Workers’ compensation benefits help employees collect compensation for medical expenses, lost wages and other expenses related to workplace accidents. However, not every person who completes work for another party qualifies for benefits in case of a work-related injury. Learn more about the requirements for determining who is eligible for workers’ compensation benefits to make sure that you are covered. If you have any questions about eligibility, consult one of our experienced attorneys by calling (215) 464-4600 today.
Requirements for Compensation
Workers’ compensation insurance is intended to help employees cover their medical expenses and other costs related to workplace injuries. Even if an employee is responsible for the situation resulting in a workplace injury, most employees are eligible to collect workers’ comp. However, there are some basic requirements that determine whether an employee is eligible for these benefits.
The employer must be required to carry workers’ compensation coverage.
State laws dictate whether an employer is required to carry workers’ compensation insurance. Small employers are often exempt from this requirement, and employers that are involved in fields that are considered to have a low risk for workplace injury may not be required to have this type of insurance.
Non-profit companies are also occasionally exempt from having workers’ compensation insurance coverage. However, employers that are not legally required to have coverage often opt to carry this insurance anyway.
While some employers do not have to have workers’ comp insurance, most employers are required to be covered. States determine whether self-insuring is allowed. If an employer opts to self-insure, the employer would have to use company funds to pay for any medical expenses and other costs related to a workplace injury if an employee files a valid claim.
Workers’ compensation coverage protects both the employee and the employer. The employer is typically able to avoid a lawsuit in the case of a workplace accident if they choose to carry workers’ comp insurance.
You need to be an employee of the company.
Even if you perform work tasks for an employer on a regular basis, you may not be considered to be an employee of the company. Independent contractors are not covered by workers’ compensation. However, it is important to consult a legal professional if you work for a company exclusively and have been denied a claim because the company tries to falsely classify you as an independent contractor.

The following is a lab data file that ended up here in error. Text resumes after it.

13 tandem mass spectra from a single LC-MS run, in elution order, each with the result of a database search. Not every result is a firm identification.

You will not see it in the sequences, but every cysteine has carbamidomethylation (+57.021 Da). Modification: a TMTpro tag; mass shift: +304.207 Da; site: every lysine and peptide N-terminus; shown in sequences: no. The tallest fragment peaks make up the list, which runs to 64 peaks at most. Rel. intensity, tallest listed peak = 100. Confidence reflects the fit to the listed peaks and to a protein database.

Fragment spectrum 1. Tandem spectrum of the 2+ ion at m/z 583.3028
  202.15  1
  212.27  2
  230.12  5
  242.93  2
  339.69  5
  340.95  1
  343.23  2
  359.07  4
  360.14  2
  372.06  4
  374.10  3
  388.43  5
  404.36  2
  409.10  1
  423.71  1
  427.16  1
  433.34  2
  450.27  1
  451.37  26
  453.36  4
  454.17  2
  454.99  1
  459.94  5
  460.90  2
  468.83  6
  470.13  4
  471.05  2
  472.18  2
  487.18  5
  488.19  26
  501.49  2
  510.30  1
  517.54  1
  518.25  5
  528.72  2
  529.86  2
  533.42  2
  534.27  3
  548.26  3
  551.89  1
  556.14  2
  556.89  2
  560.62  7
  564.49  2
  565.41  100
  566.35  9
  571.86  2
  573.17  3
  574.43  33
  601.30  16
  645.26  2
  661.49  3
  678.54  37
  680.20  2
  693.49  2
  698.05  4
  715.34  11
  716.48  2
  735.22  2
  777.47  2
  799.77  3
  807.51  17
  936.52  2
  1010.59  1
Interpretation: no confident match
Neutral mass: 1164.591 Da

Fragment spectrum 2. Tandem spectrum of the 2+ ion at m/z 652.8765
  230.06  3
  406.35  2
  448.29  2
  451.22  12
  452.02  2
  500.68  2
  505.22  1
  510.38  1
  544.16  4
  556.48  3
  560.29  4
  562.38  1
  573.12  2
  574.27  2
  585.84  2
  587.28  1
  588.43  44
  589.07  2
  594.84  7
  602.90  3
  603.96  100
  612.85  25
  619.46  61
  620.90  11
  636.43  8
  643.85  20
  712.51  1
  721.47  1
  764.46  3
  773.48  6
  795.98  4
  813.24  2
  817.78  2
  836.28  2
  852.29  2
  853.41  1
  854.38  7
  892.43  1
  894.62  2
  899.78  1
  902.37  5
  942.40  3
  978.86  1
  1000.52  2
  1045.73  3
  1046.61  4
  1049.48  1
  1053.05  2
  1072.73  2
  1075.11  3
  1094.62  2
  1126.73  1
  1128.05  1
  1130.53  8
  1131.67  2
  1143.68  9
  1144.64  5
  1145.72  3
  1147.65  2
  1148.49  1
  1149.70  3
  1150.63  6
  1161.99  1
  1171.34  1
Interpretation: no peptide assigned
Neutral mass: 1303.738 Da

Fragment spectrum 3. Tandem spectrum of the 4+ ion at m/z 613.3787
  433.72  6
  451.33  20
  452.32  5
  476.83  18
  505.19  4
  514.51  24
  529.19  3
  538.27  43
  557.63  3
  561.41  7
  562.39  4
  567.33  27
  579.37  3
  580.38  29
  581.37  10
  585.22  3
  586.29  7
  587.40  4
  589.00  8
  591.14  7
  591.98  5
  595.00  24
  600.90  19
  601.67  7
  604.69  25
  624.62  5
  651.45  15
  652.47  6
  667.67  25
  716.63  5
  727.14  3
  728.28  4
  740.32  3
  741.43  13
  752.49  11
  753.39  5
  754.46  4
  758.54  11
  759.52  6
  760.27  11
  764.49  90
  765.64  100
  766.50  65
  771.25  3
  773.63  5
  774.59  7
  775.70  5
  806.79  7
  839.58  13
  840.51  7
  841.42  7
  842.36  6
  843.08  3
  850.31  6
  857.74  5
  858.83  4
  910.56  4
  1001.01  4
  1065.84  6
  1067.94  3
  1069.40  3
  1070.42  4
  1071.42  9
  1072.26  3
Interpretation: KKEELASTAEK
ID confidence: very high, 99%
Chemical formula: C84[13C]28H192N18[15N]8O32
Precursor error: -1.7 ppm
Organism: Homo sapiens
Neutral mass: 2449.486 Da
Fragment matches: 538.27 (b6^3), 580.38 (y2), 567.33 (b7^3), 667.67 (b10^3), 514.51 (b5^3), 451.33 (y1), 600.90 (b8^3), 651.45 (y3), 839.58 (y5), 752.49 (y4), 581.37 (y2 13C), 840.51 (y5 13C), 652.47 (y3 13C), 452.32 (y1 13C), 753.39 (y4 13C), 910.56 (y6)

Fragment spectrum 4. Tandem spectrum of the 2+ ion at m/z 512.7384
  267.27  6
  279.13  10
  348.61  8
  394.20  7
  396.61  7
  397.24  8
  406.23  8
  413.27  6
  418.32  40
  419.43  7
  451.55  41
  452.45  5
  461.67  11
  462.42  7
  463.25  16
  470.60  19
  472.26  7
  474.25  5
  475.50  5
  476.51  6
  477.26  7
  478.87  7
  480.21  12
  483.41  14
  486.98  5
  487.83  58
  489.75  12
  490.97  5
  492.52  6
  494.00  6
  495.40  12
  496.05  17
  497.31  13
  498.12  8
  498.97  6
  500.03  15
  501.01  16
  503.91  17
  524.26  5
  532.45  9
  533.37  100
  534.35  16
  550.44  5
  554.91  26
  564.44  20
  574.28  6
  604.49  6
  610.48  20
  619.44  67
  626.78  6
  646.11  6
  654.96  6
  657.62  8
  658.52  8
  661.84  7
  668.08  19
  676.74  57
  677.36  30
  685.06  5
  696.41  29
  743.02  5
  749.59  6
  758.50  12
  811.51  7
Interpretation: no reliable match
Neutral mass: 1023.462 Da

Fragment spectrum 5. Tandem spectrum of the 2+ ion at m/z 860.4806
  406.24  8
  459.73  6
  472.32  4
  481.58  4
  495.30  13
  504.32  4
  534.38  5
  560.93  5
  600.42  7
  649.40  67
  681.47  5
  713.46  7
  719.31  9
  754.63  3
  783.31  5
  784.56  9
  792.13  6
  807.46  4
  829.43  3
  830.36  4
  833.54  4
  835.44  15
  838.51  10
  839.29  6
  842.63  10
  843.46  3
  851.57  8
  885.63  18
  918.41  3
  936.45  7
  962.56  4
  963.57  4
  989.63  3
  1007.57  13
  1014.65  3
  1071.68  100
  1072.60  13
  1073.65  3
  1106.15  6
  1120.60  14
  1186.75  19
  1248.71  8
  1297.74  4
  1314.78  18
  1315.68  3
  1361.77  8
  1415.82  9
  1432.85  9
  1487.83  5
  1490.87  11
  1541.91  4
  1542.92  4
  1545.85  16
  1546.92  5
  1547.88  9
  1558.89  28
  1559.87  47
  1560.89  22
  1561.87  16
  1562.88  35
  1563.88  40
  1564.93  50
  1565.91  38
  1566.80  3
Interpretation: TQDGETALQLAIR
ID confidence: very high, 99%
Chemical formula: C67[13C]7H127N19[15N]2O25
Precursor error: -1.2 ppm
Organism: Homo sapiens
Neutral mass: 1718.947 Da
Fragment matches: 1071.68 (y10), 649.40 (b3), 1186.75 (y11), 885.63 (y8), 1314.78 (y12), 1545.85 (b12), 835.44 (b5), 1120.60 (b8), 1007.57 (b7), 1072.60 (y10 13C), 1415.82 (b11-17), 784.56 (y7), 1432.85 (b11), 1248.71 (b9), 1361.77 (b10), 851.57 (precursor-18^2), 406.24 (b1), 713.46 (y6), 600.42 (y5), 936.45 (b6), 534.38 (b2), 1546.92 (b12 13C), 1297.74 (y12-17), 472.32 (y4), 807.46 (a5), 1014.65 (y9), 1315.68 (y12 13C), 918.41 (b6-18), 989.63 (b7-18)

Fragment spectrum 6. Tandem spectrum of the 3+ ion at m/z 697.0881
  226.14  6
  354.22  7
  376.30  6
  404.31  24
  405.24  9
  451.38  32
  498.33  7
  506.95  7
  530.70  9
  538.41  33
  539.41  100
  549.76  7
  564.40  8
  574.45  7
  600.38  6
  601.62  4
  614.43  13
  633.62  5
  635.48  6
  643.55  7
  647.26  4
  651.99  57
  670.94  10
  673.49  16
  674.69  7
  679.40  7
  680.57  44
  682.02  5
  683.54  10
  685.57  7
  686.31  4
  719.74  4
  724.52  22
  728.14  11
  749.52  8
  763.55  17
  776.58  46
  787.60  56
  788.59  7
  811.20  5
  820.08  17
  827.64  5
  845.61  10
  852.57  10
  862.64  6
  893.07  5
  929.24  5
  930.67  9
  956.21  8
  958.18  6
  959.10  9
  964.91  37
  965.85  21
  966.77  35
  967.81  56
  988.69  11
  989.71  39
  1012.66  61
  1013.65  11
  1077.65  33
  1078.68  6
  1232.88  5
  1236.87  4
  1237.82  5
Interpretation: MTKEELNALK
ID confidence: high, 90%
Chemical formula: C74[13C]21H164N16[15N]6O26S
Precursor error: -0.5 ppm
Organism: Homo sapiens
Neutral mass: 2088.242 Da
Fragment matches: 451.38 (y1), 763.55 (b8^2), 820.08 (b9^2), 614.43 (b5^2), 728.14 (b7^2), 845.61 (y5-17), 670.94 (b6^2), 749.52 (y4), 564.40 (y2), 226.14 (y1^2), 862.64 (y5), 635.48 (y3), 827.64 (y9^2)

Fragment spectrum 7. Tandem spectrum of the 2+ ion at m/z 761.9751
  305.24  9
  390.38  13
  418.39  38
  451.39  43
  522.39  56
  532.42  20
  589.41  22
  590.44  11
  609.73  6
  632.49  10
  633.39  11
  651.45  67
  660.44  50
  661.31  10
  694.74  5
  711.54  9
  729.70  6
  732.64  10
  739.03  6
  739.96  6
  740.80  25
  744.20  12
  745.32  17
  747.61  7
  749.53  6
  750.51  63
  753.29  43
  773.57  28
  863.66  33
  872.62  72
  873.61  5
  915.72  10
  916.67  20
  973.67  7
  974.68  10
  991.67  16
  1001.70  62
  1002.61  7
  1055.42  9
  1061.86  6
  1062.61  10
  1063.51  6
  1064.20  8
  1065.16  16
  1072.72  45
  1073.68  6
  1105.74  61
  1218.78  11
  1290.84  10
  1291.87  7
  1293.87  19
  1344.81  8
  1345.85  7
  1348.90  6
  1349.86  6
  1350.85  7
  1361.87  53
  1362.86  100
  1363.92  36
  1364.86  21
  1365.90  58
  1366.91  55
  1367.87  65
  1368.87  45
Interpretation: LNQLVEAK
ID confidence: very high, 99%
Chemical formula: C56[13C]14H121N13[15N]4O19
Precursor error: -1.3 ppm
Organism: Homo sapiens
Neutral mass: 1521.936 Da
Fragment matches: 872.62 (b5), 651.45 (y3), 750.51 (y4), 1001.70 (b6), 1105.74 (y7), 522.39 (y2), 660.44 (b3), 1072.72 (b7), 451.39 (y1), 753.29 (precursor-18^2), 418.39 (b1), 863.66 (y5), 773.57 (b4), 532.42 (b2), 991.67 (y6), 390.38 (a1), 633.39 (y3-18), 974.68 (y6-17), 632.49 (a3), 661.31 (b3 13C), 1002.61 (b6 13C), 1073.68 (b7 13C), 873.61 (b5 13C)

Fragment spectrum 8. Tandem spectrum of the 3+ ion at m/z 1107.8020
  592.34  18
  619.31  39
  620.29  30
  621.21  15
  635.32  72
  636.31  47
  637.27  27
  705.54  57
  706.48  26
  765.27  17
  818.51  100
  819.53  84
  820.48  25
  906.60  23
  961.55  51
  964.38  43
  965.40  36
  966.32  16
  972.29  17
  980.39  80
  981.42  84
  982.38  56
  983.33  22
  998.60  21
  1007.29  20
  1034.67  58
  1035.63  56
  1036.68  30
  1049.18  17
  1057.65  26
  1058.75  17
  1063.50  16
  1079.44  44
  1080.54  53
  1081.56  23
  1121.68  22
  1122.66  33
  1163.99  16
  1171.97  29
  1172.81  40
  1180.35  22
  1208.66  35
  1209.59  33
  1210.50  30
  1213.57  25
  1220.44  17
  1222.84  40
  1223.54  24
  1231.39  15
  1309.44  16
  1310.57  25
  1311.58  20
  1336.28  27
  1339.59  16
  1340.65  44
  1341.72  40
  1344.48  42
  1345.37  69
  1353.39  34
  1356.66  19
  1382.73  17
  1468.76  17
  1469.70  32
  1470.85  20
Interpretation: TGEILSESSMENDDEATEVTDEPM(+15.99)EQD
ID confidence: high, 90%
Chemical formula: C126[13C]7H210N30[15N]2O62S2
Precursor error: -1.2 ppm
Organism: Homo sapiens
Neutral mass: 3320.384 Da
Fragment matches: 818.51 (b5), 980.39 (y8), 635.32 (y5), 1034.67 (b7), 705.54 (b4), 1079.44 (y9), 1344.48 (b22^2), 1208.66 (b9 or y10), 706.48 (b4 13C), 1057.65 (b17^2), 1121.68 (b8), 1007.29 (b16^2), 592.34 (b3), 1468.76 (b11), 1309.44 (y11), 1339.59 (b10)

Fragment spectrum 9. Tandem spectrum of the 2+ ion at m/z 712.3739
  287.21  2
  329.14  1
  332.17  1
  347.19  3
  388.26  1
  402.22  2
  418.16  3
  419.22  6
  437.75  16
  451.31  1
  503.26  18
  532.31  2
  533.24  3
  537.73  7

Volunteers are usually not covered by workers’ compensation because they do not work for the company for which they are volunteering. However, some states allow certain volunteers to collect compensation. For example, volunteer fire police officers directing traffic at a parade would probably be eligible for benefits if they are injured by a vehicle during the event.
Any injury or illness related to a workers’ compensation claim must be the result of a workplace injury or incident.
If you fall at work and hurt your back, it is easy to establish that a workplace accident resulted in your back injury. However, many workers’ compensation situations are not so simple.
You are generally covered by workers’ compensation if you are acting as a representative of your company. If you are injured while helping a coworker by running a work-related errand, you may be eligible to collect benefits.
Since it is difficult to determine whether certain situations are covered by workers’ compensation, it is important to consult an attorney. Legal professionals who have experience in these types of cases will be able to help you determine whether you are eligible for benefits.
Getting Help Determining Who is Eligible for Workers’ Compensation
If you believe that you should be able to collect workers’ compensation benefits because of a workplace injury, you need to consult an attorney. Employers may attempt to dispute a claim to avoid providing compensation. The Law Offices of Samuel Fishman has experience in handling workers’ comp cases. We are here to help you collect the benefits you need to pay for medical bills and other necessities.